A Black Lives Matter protest is being held to protest social injustice against people of color. - Photo via pixabay.com

On Sept. 9, the young women of the Womxn of Color Alliance (WOCA) gathered in a virtual group meeting to discuss the pressures of being a womxn of color in America. The term “womxn” is used as an alternative to the English spelling of women, inclusive to all identifying women such as trans women and women of color. 

The host of the discussion, junior athletic training major Eliya Bravo, facilitated a discussion on how minority womxn navigate everyday life such as motherhood, sisterhood, school and work-life, all while dealing with generational trauma, mental health, racism and sexism. 

After listening to their stories, Patrice H. Thatcher, a nurse, shared a couple of words to the women at the event.

“I think one of the biggest issues in our community is issues with mental health, especially depression. It’s not really talked about and I think most of the time it’s a cultural issue,” she said. “A lot of us have that spiritual affiliation with churches and so on and I feel, and have seen and experienced, that if you go to your parents and family members and tell them that you’re feeling down, it’s like a foreign concept… I think with the COVID-19 movement, it’s shining a light on people of color and mental health and it’s becoming more normalized.”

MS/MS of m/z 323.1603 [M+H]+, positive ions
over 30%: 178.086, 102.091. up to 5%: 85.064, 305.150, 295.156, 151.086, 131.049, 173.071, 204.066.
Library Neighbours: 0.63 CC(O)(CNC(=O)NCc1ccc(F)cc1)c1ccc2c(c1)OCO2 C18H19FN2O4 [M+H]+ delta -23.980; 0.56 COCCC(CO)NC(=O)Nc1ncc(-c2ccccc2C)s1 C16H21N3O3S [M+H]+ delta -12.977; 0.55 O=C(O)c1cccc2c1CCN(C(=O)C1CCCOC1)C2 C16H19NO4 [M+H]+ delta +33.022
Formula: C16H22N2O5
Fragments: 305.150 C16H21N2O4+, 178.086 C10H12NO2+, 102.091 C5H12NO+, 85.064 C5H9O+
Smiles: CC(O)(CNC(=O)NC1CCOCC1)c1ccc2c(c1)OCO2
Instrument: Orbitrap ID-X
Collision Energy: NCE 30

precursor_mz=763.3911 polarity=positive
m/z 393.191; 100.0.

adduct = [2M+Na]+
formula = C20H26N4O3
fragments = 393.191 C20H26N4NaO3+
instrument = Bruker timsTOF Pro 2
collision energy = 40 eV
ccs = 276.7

Womxn of color have historically been the pillars of cultural communities and because of this, mental wellness is so important. Many of the womxn of color at the event expressed that they are expected to be strong but the stress of everyday life can get tiring, especially on occasions when they are attacked not only for their gender, but for their ethnicity as well.

Womxn in WOCA are coming to realize that they don’t always have to be strong, and that it is okay to devote time to taking care of their mental health and overall well-being first. WOCA not only ensures a safe space for women of color but also advocates for mental wellness. It is important that their stories are heard and shared because their voices and lives matter.

Through practicing self-care and mental wellness, womxn of color in WOCA are rebelling in the best way possible. They are protecting and putting themselves first before a society that doesn’t seem to fight nearly as hard enough for them as others, especially for womxn like Breonna Taylor and Vanessa Guillen, whose families still yearn for justice.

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